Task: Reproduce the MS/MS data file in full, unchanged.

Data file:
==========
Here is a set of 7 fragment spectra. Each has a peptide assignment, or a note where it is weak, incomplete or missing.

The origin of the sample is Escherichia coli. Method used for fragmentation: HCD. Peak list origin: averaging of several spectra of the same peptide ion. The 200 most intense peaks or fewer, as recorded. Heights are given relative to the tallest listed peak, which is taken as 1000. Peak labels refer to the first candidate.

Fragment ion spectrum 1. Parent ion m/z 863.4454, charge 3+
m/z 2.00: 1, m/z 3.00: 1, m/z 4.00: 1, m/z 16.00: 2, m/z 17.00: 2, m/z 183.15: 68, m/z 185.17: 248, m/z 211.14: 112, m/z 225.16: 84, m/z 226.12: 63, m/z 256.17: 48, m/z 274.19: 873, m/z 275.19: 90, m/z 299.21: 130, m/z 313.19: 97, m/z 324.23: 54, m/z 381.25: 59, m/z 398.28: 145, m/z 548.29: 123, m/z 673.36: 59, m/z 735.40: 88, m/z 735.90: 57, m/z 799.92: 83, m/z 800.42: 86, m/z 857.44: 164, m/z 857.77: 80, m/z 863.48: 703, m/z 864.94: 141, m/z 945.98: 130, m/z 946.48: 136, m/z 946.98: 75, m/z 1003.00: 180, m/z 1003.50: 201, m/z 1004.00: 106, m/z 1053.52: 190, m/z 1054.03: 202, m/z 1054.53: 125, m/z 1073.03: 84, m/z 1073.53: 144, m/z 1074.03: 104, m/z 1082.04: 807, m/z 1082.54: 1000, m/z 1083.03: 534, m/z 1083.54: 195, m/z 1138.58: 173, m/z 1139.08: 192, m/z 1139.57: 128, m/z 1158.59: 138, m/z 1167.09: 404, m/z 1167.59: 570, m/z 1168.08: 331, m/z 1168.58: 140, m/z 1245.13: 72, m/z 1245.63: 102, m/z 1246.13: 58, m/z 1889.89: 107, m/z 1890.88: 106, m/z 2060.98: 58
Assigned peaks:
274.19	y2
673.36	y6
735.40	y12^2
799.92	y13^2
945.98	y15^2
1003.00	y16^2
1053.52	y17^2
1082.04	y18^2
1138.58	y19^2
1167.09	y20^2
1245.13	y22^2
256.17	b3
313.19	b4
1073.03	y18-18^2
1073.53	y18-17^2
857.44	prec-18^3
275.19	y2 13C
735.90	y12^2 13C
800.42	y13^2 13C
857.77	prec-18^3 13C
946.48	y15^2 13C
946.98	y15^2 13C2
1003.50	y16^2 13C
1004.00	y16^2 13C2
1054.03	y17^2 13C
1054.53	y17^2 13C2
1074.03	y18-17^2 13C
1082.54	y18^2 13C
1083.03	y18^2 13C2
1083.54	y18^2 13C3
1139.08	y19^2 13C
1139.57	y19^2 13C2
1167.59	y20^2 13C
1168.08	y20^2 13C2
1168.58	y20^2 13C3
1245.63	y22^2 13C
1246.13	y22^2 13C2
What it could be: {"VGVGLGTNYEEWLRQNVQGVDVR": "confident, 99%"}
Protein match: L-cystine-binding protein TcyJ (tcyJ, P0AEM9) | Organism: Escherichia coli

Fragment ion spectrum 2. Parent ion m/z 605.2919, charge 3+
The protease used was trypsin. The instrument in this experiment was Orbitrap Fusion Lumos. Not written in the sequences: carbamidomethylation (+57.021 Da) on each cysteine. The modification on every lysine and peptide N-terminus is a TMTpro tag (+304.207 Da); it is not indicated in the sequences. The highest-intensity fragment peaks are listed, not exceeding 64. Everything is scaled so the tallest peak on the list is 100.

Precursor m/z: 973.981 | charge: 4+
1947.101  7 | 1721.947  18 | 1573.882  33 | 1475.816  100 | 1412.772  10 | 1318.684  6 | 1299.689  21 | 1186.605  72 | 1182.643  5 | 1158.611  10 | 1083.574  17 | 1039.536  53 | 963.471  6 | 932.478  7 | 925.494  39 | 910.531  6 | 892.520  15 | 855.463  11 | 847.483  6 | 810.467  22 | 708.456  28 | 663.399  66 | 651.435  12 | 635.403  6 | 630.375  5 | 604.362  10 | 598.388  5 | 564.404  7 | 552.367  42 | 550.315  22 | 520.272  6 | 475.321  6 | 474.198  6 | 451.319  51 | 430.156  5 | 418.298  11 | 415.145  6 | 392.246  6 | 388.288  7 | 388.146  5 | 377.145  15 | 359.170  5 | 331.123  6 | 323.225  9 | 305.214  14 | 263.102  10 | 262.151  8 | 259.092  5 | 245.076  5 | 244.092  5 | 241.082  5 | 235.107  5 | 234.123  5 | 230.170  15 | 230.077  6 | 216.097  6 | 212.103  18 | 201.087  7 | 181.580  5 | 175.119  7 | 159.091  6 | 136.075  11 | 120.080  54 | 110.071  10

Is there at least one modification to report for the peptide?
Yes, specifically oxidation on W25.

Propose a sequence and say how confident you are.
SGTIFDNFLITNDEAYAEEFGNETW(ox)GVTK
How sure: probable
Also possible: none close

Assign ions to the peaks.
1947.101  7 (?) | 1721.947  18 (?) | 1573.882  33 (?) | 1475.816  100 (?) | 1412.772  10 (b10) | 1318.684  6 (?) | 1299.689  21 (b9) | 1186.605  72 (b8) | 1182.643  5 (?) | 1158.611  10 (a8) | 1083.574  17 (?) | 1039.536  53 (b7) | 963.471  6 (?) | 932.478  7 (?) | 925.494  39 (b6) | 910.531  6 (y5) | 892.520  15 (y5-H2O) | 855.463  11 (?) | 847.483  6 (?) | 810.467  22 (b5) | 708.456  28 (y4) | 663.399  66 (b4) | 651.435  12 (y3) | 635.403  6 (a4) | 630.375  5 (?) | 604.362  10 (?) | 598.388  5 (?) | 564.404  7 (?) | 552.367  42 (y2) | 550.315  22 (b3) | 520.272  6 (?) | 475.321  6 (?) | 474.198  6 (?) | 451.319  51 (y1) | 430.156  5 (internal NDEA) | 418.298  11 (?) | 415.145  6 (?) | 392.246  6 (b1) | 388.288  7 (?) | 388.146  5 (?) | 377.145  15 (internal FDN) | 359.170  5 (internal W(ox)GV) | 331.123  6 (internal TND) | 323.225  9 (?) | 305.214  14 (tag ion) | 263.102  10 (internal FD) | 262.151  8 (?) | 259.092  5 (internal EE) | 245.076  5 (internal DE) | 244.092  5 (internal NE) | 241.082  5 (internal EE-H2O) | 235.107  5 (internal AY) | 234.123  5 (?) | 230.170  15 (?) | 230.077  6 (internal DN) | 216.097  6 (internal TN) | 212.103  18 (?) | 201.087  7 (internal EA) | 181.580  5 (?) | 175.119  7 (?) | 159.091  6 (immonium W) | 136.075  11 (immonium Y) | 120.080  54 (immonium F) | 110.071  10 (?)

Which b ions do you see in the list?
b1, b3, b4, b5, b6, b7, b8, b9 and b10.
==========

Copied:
Here is a set of 7 fragment spectra. Each has a peptide assignment, or a note where it is weak, incomplete or missing.

The origin of the sample is Escherichia coli. Method used for fragmentation: HCD. Peak list origin: averaging of several spectra of the same peptide ion. The 200 most intense peaks or fewer, as recorded. Heights are given relative to the tallest listed peak, which is taken as 1000. Peak labels refer to the first candidate.

Fragment ion spectrum 1. Parent ion m/z 863.4454, charge 3+
m/z 2.00: 1, m/z 3.00: 1, m/z 4.00: 1, m/z 16.00: 2, m/z 17.00: 2, m/z 183.15: 68, m/z 185.17: 248, m/z 211.14: 112, m/z 225.16: 84, m/z 226.12: 63, m/z 256.17: 48, m/z 274.19: 873, m/z 275.19: 90, m/z 299.21: 130, m/z 313.19: 97, m/z 324.23: 54, m/z 381.25: 59, m/z 398.28: 145, m/z 548.29: 123, m/z 673.36: 59, m/z 735.40: 88, m/z 735.90: 57, m/z 799.92: 83, m/z 800.42: 86, m/z 857.44: 164, m/z 857.77: 80, m/z 863.48: 703, m/z 864.94: 141, m/z 945.98: 130, m/z 946.48: 136, m/z 946.98: 75, m/z 1003.00: 180, m/z 1003.50: 201, m/z 1004.00: 106, m/z 1053.52: 190, m/z 1054.03: 202, m/z 1054.53: 125, m/z 1073.03: 84, m/z 1073.53: 144, m/z 1074.03: 104, m/z 1082.04: 807, m/z 1082.54: 1000, m/z 1083.03: 534, m/z 1083.54: 195, m/z 1138.58: 173, m/z 1139.08: 192, m/z 1139.57: 128, m/z 1158.59: 138, m/z 1167.09: 404, m/z 1167.59: 570, m/z 1168.08: 331, m/z 1168.58: 140, m/z 1245.13: 72, m/z 1245.63: 102, m/z 1246.13: 58, m/z 1889.89: 107, m/z 1890.88: 106, m/z 2060.98: 58
Assigned peaks:
274.19	y2
673.36	y6
735.40	y12^2
799.92	y13^2
945.98	y15^2
1003.00	y16^2
1053.52	y17^2
1082.04	y18^2
1138.58	y19^2
1167.09	y20^2
1245.13	y22^2
256.17	b3
313.19	b4
1073.03	y18-18^2
1073.53	y18-17^2
857.44	prec-18^3
275.19	y2 13C
735.90	y12^2 13C
800.42	y13^2 13C
857.77	prec-18^3 13C
946.48	y15^2 13C
946.98	y15^2 13C2
1003.50	y16^2 13C
1004.00	y16^2 13C2
1054.03	y17^2 13C
1054.53	y17^2 13C2
1074.03	y18-17^2 13C
1082.54	y18^2 13C
1083.03	y18^2 13C2
1083.54	y18^2 13C3
1139.08	y19^2 13C
1139.57	y19^2 13C2
1167.59	y20^2 13C
1168.08	y20^2 13C2
1168.58	y20^2 13C3
1245.63	y22^2 13C
1246.13	y22^2 13C2
What it could be: {"VGVGLGTNYEEWLRQNVQGVDVR": "confident, 99%"}
Protein match: L-cystine-binding protein TcyJ (tcyJ, P0AEM9) | Organism: Escherichia coli

Fragment ion spectrum 2. Parent ion m/z 605.2919, charge 3+
The protease used was trypsin. The instrument in this experiment was Orbitrap Fusion Lumos. Not written in the sequences: carbamidomethylation (+57.021 Da) on each cysteine. The modification on every lysine and peptide N-terminus is a TMTpro tag (+304.207 Da); it is not indicated in the sequences. The highest-intensity fragment peaks are listed, not exceeding 64. Everything is scaled so the tallest peak on the list is 100.

Precursor m/z: 973.981 | charge: 4+
1947.101  7 | 1721.947  18 | 1573.882  33 | 1475.816  100 | 1412.772  10 | 1318.684  6 | 1299.689  21 | 1186.605  72 | 1182.643  5 | 1158.611  10 | 1083.574  17 | 1039.536  53 | 963.471  6 | 932.478  7 | 925.494  39 | 910.531  6 | 892.520  15 | 855.463  11 | 847.483  6 | 810.467  22 | 708.456  28 | 663.399  66 | 651.435  12 | 635.403  6 | 630.375  5 | 604.362  10 | 598.388  5 | 564.404  7 | 552.367  42 | 550.315  22 | 520.272  6 | 475.321  6 | 474.198  6 | 451.319  51 | 430.156  5 | 418.298  11 | 415.145  6 | 392.246  6 | 388.288  7 | 388.146  5 | 377.145  15 | 359.170  5 | 331.123  6 | 323.225  9 | 305.214  14 | 263.102  10 | 262.151  8 | 259.092  5 | 245.076  5 | 244.092  5 | 241.082  5 | 235.107  5 | 234.123  5 | 230.170  15 | 230.077  6 | 216.097  6 | 212.103  18 | 201.087  7 | 181.580  5 | 175.119  7 | 159.091  6 | 136.075  11 | 120.080  54 | 110.071  10

Is there at least one modification to report for the peptide?
Yes, specifically oxidation on W25.

Propose a sequence and say how confident you are.
SGTIFDNFLITNDEAYAEEFGNETW(ox)GVTK
How sure: probable
Also possible: none close

Assign ions to the peaks.
1947.101  7 (?) | 1721.947  18 (?) | 1573.882  33 (?) | 1475.816  100 (?) | 1412.772  10 (b10) | 1318.684  6 (?) | 1299.689  21 (b9) | 1186.605  72 (b8) | 1182.643  5 (?) | 1158.611  10 (a8) | 1083.574  17 (?) | 1039.536  53 (b7) | 963.471  6 (?) | 932.478  7 (?) | 925.494  39 (b6) | 910.531  6 (y5) | 892.520  15 (y5-H2O) | 855.463  11 (?) | 847.483  6 (?) | 810.467  22 (b5) | 708.456  28 (y4) | 663.399  66 (b4) | 651.435  12 (y3) | 635.403  6 (a4) | 630.375  5 (?) | 604.362  10 (?) | 598.388  5 (?) | 564.404  7 (?) | 552.367  42 (y2) | 550.315  22 (b3) | 520.272  6 (?) | 475.321  6 (?) | 474.198  6 (?) | 451.319  51 (y1) | 430.156  5 (internal NDEA) | 418.298  11 (?) | 415.145  6 (?) | 392.246  6 (b1) | 388.288  7 (?) | 388.146  5 (?) | 377.145  15 (internal FDN) | 359.170  5 (internal W(ox)GV) | 331.123  6 (internal TND) | 323.225  9 (?) | 305.214  14 (tag ion) | 263.102  10 (internal FD) | 262.151  8 (?) | 259.092  5 (internal EE) | 245.076  5 (internal DE) | 244.092  5 (internal NE) | 241.082  5 (internal EE-H2O) | 235.107  5 (internal AY) | 234.123  5 (?) | 230.170  15 (?) | 230.077  6 (internal DN) | 216.097  6 (internal TN) | 212.103  18 (?) | 201.087  7 (internal EA) | 181.580  5 (?) | 175.119  7 (?) | 159.091  6 (immonium W) | 136.075  11 (immonium Y) | 120.080  54 (immonium F) | 110.071  10 (?)

Which b ions do you see in the list?
b1, b3, b4, b5, b6, b7, b8, b9 and b10.